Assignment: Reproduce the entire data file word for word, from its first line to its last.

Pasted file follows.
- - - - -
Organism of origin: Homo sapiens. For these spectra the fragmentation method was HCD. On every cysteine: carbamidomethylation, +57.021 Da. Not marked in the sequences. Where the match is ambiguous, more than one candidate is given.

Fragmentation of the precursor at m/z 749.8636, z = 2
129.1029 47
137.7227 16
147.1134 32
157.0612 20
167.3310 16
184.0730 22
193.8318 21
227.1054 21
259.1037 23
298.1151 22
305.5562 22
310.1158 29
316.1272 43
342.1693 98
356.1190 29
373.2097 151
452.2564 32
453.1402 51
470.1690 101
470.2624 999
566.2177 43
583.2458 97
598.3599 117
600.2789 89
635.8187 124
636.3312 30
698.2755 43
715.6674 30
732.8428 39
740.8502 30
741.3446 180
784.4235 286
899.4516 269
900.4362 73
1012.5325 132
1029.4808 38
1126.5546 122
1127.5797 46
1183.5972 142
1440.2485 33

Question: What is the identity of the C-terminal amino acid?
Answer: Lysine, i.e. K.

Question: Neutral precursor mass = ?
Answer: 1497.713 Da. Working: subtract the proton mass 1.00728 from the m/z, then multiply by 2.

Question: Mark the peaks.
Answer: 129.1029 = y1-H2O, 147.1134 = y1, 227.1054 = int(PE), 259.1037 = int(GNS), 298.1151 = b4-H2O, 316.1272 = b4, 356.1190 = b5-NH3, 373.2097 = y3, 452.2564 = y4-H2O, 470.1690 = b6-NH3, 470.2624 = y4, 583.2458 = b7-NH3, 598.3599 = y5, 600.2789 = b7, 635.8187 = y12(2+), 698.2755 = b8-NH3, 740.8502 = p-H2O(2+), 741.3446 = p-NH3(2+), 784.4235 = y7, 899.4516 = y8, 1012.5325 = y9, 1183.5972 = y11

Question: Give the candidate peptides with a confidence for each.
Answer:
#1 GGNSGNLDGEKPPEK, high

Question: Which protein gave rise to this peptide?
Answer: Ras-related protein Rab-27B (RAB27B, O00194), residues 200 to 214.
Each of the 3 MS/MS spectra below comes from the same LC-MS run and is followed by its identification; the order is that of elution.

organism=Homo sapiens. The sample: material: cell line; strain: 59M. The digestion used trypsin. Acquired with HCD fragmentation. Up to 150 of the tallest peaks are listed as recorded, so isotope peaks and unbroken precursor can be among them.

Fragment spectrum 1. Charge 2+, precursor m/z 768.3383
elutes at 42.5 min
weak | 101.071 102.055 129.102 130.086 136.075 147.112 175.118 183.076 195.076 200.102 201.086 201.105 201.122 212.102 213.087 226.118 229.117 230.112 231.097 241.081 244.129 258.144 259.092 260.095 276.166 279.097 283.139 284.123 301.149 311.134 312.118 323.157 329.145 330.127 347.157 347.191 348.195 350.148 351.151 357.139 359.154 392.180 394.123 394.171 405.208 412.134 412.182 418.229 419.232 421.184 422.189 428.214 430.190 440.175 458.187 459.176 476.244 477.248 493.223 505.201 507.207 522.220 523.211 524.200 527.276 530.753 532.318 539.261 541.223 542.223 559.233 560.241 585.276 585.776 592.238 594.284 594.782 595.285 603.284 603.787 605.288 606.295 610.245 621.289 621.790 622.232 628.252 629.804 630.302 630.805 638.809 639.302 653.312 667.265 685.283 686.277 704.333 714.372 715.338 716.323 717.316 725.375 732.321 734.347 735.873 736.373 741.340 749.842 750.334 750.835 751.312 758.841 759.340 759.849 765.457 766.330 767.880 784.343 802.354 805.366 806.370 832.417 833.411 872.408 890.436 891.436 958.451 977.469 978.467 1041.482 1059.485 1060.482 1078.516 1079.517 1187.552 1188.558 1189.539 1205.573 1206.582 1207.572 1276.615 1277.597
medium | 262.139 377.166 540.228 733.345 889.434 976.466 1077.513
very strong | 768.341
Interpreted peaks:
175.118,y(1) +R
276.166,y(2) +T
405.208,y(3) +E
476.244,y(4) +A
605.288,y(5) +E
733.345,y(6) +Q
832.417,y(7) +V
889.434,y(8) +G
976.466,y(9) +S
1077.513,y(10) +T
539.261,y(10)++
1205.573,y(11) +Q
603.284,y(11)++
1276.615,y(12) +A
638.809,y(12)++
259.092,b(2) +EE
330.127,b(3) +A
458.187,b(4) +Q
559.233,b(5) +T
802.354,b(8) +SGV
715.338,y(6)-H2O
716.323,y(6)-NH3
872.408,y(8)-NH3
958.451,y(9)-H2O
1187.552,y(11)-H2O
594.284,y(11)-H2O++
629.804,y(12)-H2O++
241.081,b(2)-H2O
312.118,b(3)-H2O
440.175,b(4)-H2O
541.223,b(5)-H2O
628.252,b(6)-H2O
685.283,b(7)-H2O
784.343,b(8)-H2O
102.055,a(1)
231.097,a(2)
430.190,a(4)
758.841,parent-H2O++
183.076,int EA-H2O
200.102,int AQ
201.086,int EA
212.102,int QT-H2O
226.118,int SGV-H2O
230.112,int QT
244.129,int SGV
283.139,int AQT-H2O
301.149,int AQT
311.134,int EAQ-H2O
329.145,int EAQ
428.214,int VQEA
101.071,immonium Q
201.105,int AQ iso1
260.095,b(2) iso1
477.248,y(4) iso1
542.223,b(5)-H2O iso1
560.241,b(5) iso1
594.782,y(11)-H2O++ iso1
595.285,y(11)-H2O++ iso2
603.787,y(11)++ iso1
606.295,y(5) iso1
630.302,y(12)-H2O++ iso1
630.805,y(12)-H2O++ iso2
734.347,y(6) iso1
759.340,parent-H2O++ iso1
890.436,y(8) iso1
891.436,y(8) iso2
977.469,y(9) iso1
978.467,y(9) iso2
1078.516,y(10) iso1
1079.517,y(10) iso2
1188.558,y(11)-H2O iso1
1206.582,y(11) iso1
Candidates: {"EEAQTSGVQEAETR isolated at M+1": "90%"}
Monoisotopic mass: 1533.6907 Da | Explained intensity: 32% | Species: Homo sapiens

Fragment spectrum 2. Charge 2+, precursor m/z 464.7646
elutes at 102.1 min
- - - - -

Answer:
Organism of origin: Homo sapiens. For these spectra the fragmentation method was HCD. On every cysteine: carbamidomethylation, +57.021 Da. Not marked in the sequences. Where the match is ambiguous, more than one candidate is given.

Fragmentation of the precursor at m/z 749.8636, z = 2
129.1029 47
137.7227 16
147.1134 32
157.0612 20
167.3310 16
184.0730 22
193.8318 21
227.1054 21
259.1037 23
298.1151 22
305.5562 22
310.1158 29
316.1272 43
342.1693 98
356.1190 29
373.2097 151
452.2564 32
453.1402 51
470.1690 101
470.2624 999
566.2177 43
583.2458 97
598.3599 117
600.2789 89
635.8187 124
636.3312 30
698.2755 43
715.6674 30
732.8428 39
740.8502 30
741.3446 180
784.4235 286
899.4516 269
900.4362 73
1012.5325 132
1029.4808 38
1126.5546 122
1127.5797 46
1183.5972 142
1440.2485 33

Question: What is the identity of the C-terminal amino acid?
Answer: Lysine, i.e. K.

Question: Neutral precursor mass = ?
Answer: 1497.713 Da. Working: subtract the proton mass 1.00728 from the m/z, then multiply by 2.

Question: Mark the peaks.
Answer: 129.1029 = y1-H2O, 147.1134 = y1, 227.1054 = int(PE), 259.1037 = int(GNS), 298.1151 = b4-H2O, 316.1272 = b4, 356.1190 = b5-NH3, 373.2097 = y3, 452.2564 = y4-H2O, 470.1690 = b6-NH3, 470.2624 = y4, 583.2458 = b7-NH3, 598.3599 = y5, 600.2789 = b7, 635.8187 = y12(2+), 698.2755 = b8-NH3, 740.8502 = p-H2O(2+), 741.3446 = p-NH3(2+), 784.4235 = y7, 899.4516 = y8, 1012.5325 = y9, 1183.5972 = y11

Question: Give the candidate peptides with a confidence for each.
Answer:
#1 GGNSGNLDGEKPPEK, high

Question: Which protein gave rise to this peptide?
Answer: Ras-related protein Rab-27B (RAB27B, O00194), residues 200 to 214.
Each of the 3 MS/MS spectra below comes from the same LC-MS run and is followed by its identification; the order is that of elution.

organism=Homo sapiens. The sample: material: cell line; strain: 59M. The digestion used trypsin. Acquired with HCD fragmentation. Up to 150 of the tallest peaks are listed as recorded, so isotope peaks and unbroken precursor can be among them.

Fragment spectrum 1. Charge 2+, precursor m/z 768.3383
elutes at 42.5 min
weak | 101.071 102.055 129.102 130.086 136.075 147.112 175.118 183.076 195.076 200.102 201.086 201.105 201.122 212.102 213.087 226.118 229.117 230.112 231.097 241.081 244.129 258.144 259.092 260.095 276.166 279.097 283.139 284.123 301.149 311.134 312.118 323.157 329.145 330.127 347.157 347.191 348.195 350.148 351.151 357.139 359.154 392.180 394.123 394.171 405.208 412.134 412.182 418.229 419.232 421.184 422.189 428.214 430.190 440.175 458.187 459.176 476.244 477.248 493.223 505.201 507.207 522.220 523.211 524.200 527.276 530.753 532.318 539.261 541.223 542.223 559.233 560.241 585.276 585.776 592.238 594.284 594.782 595.285 603.284 603.787 605.288 606.295 610.245 621.289 621.790 622.232 628.252 629.804 630.302 630.805 638.809 639.302 653.312 667.265 685.283 686.277 704.333 714.372 715.338 716.323 717.316 725.375 732.321 734.347 735.873 736.373 741.340 749.842 750.334 750.835 751.312 758.841 759.340 759.849 765.457 766.330 767.880 784.343 802.354 805.366 806.370 832.417 833.411 872.408 890.436 891.436 958.451 977.469 978.467 1041.482 1059.485 1060.482 1078.516 1079.517 1187.552 1188.558 1189.539 1205.573 1206.582 1207.572 1276.615 1277.597
medium | 262.139 377.166 540.228 733.345 889.434 976.466 1077.513
very strong | 768.341
Interpreted peaks:
175.118,y(1) +R
276.166,y(2) +T
405.208,y(3) +E
476.244,y(4) +A
605.288,y(5) +E
733.345,y(6) +Q
832.417,y(7) +V
889.434,y(8) +G
976.466,y(9) +S
1077.513,y(10) +T
539.261,y(10)++
1205.573,y(11) +Q
603.284,y(11)++
1276.615,y(12) +A
638.809,y(12)++
259.092,b(2) +EE
330.127,b(3) +A
458.187,b(4) +Q
559.233,b(5) +T
802.354,b(8) +SGV
715.338,y(6)-H2O
716.323,y(6)-NH3
872.408,y(8)-NH3
958.451,y(9)-H2O
1187.552,y(11)-H2O
594.284,y(11)-H2O++
629.804,y(12)-H2O++
241.081,b(2)-H2O
312.118,b(3)-H2O
440.175,b(4)-H2O
541.223,b(5)-H2O
628.252,b(6)-H2O
685.283,b(7)-H2O
784.343,b(8)-H2O
102.055,a(1)
231.097,a(2)
430.190,a(4)
758.841,parent-H2O++
183.076,int EA-H2O
200.102,int AQ
201.086,int EA
212.102,int QT-H2O
226.118,int SGV-H2O
230.112,int QT
244.129,int SGV
283.139,int AQT-H2O
301.149,int AQT
311.134,int EAQ-H2O
329.145,int EAQ
428.214,int VQEA
101.071,immonium Q
201.105,int AQ iso1
260.095,b(2) iso1
477.248,y(4) iso1
542.223,b(5)-H2O iso1
560.241,b(5) iso1
594.782,y(11)-H2O++ iso1
595.285,y(11)-H2O++ iso2
603.787,y(11)++ iso1
606.295,y(5) iso1
630.302,y(12)-H2O++ iso1
630.805,y(12)-H2O++ iso2
734.347,y(6) iso1
759.340,parent-H2O++ iso1
890.436,y(8) iso1
891.436,y(8) iso2
977.469,y(9) iso1
978.467,y(9) iso2
1078.516,y(10) iso1
1079.517,y(10) iso2
1188.558,y(11)-H2O iso1
1206.582,y(11) iso1
Candidates: {"EEAQTSGVQEAETR isolated at M+1": "90%"}
Monoisotopic mass: 1533.6907 Da | Explained intensity: 32% | Species: Homo sapiens

Fragment spectrum 2. Charge 2+, precursor m/z 464.7646
elutes at 102.1 min